Heller and Grahn have received a series of patents through Stanford’s Office of Technology Licensing, which will share in any royalties. They are founders and major stakeholders in AVAcore Technologies, a Michigan firm charged with making the RTX commercially viable. (The company moved from the Bay Area to Ann Arbor in 2003 to take advantage of engineers laid off from the automotive industry.) “It’s hard to build a compressor small enough to be useful in portable situations,” says Ronald Piasecki, chief executive officer of AVAcore. “Eventually nanotech may play a role in accomplishing our engineering goals.”
Piasecki has overseen improvements to the RTX manufacturing process, reducing the cost and time to build each Core Control machine. “Clearly, the athletic market is the low-hanging fruit,” he says of the 100 units sold so far. “But this fall we’re starting a study of MS patients in conjunction with the University of Michigan neurology department.”
Heller remains confident that the technology can be brought to wide markets. “There are many applications of both heating and cooling,” he says. “Firefighters, soldiers in full gear in the Iraq desert, stroke victims [where cooling patients can prevent further damage], cancer patients [where heating can increase effectiveness of chemotherapy drugs], cystic fibrosis, heatstroke victims”—all are potential beneficiaries of RTX.
OK – This is exciting and easy to implement…
There are now several options for increasing Mitochondria count.
1. Episodic dietary fasting periods such as warrior diet.
2. Intense strength / endurance training that builds work capacity
3. Vitamin B / Green tea cocktails – search for the pepperdine study for more info
4. Quercitine, PQQ and other supplements
Here are some links and an article:
Rejuvenate Your Cells by Growing New Mitochondria
By: Kirk Stokel
Published: March 21, 2011
Mitochondrial dysfunction is a primary cause of age-related decline. [1-7] In a revealing study, a team of researchers showed that muscle tissue of a 90-year-old man contained 95% damaged mitochondria compared to almost no damage in that of a 5-year-old.  When one looks at the boundless energy of a child compared to an elderly person, the devastating impact of mitochondrial degradation become instantly apparent. A myriad of recent scientific reports link defective and deficient mitochondria to virtually all degenerative diseases, including Alzheimer’s, type 2 diabetes, heart failure, and cancer. [9-13] Up until now, the best we could do was protect and improve the function of existing mitochondria using nutrients like L-carnitine, lipoic acid, and coenzyme Q10.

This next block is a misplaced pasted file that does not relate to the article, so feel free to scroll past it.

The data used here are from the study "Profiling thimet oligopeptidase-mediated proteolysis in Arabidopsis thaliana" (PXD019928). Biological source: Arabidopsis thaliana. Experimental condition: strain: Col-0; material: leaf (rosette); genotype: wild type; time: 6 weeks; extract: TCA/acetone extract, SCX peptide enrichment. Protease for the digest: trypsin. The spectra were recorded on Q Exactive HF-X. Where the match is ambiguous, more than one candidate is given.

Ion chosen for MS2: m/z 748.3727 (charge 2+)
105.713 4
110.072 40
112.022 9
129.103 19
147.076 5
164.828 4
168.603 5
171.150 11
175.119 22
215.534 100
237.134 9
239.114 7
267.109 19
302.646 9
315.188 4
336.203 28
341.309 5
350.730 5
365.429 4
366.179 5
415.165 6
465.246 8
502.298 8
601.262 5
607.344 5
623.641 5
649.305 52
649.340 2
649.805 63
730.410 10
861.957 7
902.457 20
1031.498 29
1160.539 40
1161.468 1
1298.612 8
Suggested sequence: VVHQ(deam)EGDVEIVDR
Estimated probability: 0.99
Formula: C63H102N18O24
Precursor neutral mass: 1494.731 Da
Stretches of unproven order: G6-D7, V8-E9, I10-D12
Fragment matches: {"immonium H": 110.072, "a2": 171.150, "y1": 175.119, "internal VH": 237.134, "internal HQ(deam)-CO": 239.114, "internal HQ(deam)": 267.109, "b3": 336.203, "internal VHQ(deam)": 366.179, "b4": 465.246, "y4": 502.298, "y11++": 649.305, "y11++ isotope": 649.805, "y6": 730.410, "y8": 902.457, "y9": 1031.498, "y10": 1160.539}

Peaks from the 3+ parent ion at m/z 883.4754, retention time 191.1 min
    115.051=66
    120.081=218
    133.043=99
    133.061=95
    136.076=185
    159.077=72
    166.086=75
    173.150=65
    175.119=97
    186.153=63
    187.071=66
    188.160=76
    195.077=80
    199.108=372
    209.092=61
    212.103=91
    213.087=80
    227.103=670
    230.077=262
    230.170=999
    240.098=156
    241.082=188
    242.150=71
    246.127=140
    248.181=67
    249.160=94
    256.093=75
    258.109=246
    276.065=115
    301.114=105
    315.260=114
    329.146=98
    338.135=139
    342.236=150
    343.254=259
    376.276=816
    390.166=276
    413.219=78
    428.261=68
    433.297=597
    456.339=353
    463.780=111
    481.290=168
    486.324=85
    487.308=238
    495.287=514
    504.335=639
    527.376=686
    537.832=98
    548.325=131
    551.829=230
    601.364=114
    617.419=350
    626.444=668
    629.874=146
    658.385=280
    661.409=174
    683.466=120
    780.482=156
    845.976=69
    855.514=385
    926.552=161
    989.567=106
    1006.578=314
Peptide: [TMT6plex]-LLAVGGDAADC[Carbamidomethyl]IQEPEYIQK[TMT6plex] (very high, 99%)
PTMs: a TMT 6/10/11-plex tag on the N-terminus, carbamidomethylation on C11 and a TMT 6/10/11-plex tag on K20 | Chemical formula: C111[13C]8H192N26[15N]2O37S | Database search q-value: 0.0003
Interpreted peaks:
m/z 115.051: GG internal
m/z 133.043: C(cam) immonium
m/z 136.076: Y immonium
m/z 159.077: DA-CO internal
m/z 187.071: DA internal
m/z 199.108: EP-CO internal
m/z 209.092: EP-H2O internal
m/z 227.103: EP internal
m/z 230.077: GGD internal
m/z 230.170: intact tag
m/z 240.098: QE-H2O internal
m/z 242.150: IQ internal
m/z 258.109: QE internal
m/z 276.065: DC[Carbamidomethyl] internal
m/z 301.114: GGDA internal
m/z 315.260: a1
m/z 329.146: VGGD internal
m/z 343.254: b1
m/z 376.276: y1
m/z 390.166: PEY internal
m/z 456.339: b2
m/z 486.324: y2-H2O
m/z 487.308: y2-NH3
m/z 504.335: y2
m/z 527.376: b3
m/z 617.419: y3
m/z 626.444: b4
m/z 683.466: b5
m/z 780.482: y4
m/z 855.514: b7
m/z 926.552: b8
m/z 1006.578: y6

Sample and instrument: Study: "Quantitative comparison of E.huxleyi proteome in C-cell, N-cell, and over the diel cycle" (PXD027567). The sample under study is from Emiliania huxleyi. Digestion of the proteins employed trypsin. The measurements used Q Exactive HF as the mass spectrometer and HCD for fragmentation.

In an unprecedented breakthrough, a compound has been discovered that promotes the growth of new mitochondria structures within aging cells.  In this article, you will discover how this novel compound can help reverse cellular aging by activating genes that stimulate mitochondrial biogenesis, which means the generation of new mitochondria.
Mitochondria are the only cell components (other than the nucleus) to possess their own DNA. This means mitochondria have the ability to replicate and increase their number within a single human cell. Human cells may house anywhere from 2 to 2,500 mitochondria, [15-17] depending on tissue type, antioxidant status, and other factors. A growing number of biologists espouse the theory that mitochondrial number and function determine human longevity. [18-20]
To put it simply, the more functional mitochondria you have in your cells, the greater your overall health and durability. The problem is that as we age, our mitochondria degrade and become dysfunctional. Age-related destruction of the mitochondria occurs more rapidly than in other cell components, meaning that for most people, it is loss of functional mitochondria that ultimately leads to personal extinction. The challenge aging humans face is that methods to increase the generation of new mitochondria are difficult to adhere to. Up until recently, the only natural ways to stimulate mitochondrial biogenesis were calorie restriction or exhaustive physical activity.